Overview

Seven Soldiers #1

Review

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Seven Soldiers #1

Credits

  • Words: Grant Morrison
  • Art: J.H. Williams III
  • Inks: J.H. Williams III
  • Colors: J.H. Williams III and Dave Stewart
  • Story Title: The Miser?s Coat
  • Publisher: DC Comics
  • Price: $3.99
  • Release Date: Oct 25, 2006

The conclusion to Grant Morrison’s mind-bending superhero epic is finally here. But is it everything fans have waited for?

The hour has come! The Harrowing of Earth has begun! Queen Gloriana Tenebrae and the dark faerie-like Sheeda have launched an all-out attack upon the human race, ready to ravage and devour our civilization. Standing in their way are seven heroes who each have a part to play in the battle…and yet they have never met. Humanity’s hope lies with an odd mishmash of champions: The Shining Knight, The Guardian, Zatanna, Klarion the Witch Boy, Mr. Miracle, The Bulleteer, and Frankenstein. In a tale spanning from the dawn of man to the end of time, these heroes answer the call of destiny.

From the start, Seven Soldiers was one of the most impressive and staggeringly ambitious comics I’ve ever read. Grant Morrison created a sprawling thirty-part epic that re-imagined obscure characters, delved into Celtic mythology, and dabbled in several genres. He intertwined multiple narratives and other groups of seven like the sad, doomed Newsboy Army and the original Seven Soldiers of DC’s Golden Age. He even returned to a favorite meta-textual theme of his by toying with the very nature of fictional reality (Okay, readers, be honest. Who else touched Zatanna’s hand when she tried to reach out of the panel in her miniseries?). Though in the past I had been ambivalent about Morrison’s writing, I had to admit that this was some of his best work to date.

But then came the heartbreaking news—a wait of half a year for the final issue. Such a gap between chapters was sure to kill any sense of momentum that the story had built and the characters’ cameos throughout the DCU would undermine the promise that "a Soldier will die." Still, here we are months later and the saga at last reaches its conclusion. Was it worth the wait?

To this, I can only answer "Yes and no." The story presented here once again shows all the ambition, metaphor, and high concept ideas that Morrison has built his career on. Fans of the series will find it gratifying to see plot threads at last come together, characters’ lives intersect, and prophecies come to fruition. Morrison shows a great deal of innovation in the structure of this issue, blending the story with flashbacks, text pieces, and newspaper pages (the crossword puzzle alone will have fans scrambling to decipher the meaning). Throughout, there is the heady theme that mythology can be ordinary and the mundane can be as potent as myth.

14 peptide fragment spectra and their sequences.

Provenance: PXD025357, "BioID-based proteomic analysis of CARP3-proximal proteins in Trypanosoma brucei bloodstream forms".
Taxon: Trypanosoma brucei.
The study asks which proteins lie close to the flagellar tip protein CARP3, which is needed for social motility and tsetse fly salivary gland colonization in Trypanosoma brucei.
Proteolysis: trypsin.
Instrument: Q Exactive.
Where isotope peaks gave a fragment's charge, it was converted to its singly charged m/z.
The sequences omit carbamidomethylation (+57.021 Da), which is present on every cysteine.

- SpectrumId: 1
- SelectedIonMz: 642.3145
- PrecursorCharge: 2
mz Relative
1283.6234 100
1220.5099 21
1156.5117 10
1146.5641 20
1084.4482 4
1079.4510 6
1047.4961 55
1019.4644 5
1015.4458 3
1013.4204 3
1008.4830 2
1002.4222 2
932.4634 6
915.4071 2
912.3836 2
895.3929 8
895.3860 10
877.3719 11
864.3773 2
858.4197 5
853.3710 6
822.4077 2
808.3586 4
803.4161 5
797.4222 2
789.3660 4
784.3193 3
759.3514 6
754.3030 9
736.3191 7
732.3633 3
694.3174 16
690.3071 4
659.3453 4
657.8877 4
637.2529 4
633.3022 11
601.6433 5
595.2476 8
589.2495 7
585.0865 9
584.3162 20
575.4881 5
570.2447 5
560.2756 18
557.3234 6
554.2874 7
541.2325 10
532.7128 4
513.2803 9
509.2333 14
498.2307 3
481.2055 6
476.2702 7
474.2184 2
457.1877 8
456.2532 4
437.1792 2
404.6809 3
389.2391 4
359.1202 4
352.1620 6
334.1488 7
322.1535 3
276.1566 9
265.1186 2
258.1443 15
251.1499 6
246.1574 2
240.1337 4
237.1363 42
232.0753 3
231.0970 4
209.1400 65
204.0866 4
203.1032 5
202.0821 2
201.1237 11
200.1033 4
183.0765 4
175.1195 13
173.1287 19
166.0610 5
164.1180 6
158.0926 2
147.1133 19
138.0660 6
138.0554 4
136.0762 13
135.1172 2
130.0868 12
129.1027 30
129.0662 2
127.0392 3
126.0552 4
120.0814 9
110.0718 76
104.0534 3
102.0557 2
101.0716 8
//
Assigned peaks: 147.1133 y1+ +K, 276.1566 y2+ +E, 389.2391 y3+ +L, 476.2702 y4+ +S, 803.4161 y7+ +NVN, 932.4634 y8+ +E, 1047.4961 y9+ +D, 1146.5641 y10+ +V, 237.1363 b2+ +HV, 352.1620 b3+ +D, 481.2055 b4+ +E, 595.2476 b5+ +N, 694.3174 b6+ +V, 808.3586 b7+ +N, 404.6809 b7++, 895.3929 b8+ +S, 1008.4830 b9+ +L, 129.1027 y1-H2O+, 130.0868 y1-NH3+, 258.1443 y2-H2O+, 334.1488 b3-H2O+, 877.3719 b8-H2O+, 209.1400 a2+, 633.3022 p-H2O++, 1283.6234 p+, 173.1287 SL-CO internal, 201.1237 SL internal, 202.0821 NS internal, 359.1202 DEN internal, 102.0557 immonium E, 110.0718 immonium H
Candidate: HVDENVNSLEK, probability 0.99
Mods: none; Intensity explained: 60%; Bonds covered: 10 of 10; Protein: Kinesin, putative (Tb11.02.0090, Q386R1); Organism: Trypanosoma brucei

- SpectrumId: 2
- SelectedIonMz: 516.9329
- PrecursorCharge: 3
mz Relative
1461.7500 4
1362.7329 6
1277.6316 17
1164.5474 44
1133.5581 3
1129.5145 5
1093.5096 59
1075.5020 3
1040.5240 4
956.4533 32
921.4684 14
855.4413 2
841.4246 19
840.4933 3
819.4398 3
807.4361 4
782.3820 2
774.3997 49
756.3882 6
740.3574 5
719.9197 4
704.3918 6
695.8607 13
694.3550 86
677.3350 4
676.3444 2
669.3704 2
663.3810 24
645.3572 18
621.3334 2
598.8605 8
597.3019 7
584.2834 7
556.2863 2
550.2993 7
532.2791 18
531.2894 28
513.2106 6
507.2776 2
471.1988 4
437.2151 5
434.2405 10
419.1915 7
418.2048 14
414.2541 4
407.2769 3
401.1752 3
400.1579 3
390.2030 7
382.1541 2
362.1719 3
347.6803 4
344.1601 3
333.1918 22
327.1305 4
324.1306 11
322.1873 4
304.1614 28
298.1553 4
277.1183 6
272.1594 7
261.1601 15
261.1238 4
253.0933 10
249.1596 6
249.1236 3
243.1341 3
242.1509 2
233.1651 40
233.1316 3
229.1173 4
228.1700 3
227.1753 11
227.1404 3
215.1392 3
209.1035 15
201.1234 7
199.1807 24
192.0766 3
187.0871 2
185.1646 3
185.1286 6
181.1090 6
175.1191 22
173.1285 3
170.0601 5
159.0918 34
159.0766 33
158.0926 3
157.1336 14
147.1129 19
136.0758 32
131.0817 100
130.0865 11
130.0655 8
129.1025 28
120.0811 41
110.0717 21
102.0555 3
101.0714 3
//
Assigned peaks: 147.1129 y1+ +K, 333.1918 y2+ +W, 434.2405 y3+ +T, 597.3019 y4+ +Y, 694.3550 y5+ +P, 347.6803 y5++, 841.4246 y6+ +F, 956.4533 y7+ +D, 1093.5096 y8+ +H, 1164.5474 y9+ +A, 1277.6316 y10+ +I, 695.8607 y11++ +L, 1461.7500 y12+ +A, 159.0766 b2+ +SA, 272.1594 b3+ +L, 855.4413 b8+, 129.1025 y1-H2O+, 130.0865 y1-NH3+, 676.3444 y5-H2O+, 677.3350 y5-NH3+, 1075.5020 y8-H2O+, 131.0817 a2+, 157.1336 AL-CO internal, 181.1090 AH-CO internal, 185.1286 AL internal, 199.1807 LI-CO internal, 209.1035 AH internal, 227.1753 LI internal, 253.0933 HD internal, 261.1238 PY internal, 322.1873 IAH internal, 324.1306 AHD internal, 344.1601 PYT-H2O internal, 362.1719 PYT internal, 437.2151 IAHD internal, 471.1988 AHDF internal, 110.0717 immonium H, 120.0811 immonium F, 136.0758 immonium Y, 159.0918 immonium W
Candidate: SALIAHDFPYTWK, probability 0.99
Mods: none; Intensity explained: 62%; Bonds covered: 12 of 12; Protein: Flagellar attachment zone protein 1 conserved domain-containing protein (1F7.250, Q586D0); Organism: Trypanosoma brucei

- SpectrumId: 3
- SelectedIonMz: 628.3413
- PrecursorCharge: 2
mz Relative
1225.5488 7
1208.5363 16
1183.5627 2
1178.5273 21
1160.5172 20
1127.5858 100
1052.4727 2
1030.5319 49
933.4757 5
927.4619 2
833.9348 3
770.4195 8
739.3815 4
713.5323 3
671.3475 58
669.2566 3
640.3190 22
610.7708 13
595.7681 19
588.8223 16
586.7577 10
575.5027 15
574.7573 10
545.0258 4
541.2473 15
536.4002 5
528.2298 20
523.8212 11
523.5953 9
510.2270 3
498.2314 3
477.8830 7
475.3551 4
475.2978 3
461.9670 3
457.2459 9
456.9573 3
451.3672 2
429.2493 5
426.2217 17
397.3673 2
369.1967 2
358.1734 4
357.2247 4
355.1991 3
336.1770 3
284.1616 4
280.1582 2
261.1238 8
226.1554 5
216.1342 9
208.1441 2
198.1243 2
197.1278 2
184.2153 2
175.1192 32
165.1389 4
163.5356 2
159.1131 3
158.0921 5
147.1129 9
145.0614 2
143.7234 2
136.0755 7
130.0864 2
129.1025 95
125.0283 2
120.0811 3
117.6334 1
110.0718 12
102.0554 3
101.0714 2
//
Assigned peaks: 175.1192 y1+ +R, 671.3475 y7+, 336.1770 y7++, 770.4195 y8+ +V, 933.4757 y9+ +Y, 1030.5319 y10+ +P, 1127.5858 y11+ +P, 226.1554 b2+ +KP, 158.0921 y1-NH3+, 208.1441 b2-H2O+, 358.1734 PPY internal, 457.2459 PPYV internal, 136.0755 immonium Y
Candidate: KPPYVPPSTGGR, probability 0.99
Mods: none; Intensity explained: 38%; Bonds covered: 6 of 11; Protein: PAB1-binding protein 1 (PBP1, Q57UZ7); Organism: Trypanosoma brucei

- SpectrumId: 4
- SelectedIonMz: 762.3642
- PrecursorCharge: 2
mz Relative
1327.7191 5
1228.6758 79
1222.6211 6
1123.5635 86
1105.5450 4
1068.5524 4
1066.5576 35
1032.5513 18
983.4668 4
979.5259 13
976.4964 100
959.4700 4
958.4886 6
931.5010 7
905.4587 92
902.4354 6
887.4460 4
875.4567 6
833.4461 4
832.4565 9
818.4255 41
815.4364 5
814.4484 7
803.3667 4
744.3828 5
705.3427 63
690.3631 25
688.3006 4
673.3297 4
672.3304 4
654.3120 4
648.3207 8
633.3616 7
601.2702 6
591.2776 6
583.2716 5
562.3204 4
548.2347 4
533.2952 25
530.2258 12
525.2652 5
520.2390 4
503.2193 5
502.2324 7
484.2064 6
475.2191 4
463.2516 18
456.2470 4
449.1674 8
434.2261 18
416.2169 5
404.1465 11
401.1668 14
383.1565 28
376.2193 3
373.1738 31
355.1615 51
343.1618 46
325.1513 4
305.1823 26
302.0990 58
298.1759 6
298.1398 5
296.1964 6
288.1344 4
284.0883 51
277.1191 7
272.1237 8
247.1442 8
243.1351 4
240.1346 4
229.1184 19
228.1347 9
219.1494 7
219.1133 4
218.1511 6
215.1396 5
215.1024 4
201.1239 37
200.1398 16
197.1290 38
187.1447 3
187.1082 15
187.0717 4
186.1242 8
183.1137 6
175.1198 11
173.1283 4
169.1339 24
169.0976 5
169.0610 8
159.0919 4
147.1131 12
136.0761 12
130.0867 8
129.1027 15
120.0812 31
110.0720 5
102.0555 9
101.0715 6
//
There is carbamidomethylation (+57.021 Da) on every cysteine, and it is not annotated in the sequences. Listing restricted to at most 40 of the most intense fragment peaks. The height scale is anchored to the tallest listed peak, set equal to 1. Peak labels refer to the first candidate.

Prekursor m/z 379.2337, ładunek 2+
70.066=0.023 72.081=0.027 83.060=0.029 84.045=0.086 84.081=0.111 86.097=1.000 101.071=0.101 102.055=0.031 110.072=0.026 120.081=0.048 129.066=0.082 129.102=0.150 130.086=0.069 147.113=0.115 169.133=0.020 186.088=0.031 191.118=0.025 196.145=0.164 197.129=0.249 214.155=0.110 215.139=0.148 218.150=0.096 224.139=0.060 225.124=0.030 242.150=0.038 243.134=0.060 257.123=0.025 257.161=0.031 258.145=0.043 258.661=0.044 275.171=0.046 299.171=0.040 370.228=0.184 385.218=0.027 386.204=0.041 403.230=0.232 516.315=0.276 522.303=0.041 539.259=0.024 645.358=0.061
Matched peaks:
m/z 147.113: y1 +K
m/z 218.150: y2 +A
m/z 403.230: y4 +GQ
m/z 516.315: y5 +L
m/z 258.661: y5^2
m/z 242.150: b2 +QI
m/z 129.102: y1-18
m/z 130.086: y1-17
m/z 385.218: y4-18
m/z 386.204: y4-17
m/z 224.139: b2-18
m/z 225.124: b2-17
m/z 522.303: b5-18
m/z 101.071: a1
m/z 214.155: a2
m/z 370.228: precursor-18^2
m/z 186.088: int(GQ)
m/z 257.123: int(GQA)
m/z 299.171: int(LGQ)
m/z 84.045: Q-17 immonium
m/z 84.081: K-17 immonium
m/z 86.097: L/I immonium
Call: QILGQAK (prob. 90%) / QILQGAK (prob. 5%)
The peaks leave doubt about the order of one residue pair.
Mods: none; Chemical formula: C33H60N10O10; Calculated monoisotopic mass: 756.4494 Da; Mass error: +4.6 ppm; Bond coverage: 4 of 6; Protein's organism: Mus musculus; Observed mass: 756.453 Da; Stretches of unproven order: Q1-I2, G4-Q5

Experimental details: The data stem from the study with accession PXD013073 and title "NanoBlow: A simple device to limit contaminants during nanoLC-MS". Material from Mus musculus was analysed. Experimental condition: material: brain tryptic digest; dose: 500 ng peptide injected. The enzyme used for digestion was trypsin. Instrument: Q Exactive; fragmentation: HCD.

However, there are still the inescapable facts that the issue is months late and this is Grant Morrison we’re talking about. To put it plainly, this is a challenging read. The story jumps to and fro, with characters and plots long forgotten flitting through the pages in a fever dream fashion. Twenty nine previous chapters and about six months lie behind this issue and readers are thrown into the thick of it, left to piece it all together as best they can. Even coming off a massive reread of the series as preparation, I still found a few elements disorienting. A fan who hasn’t looked at the earlier issues since their publication may fare even worse.

However, he or she will no doubt be dazzled by the incredible artwork of J.H. Williams III. I was constantly flipping back to the credits page to double-check that there was indeed only one illustrator on this issue. The phrase "visual chameleon" does not even begin to describe Williams’ work here. On his own, he encapsulates the style of each character’s individual miniseries. He delivers a thick blocky Jack Kirby homage, elegantly painted fantasy art, and realistic black and white newspaper photos. With an assist on colors from Dave Stewart, Williams provides a smorgasbord for the eyes.

Had this issue been released shortly after the individual characters’ miniseries-within-a-miniseries, it would have been a fantastic conclusion to the Seven Soldiers saga. As it stands, the long wait and the dense, challenging style may leave as many fans scratching their heads as cheering the resolution. Nonetheless, I would like to thank Mr. Morrison for one of the wildest rides I’ve yet had as a fan of this medium.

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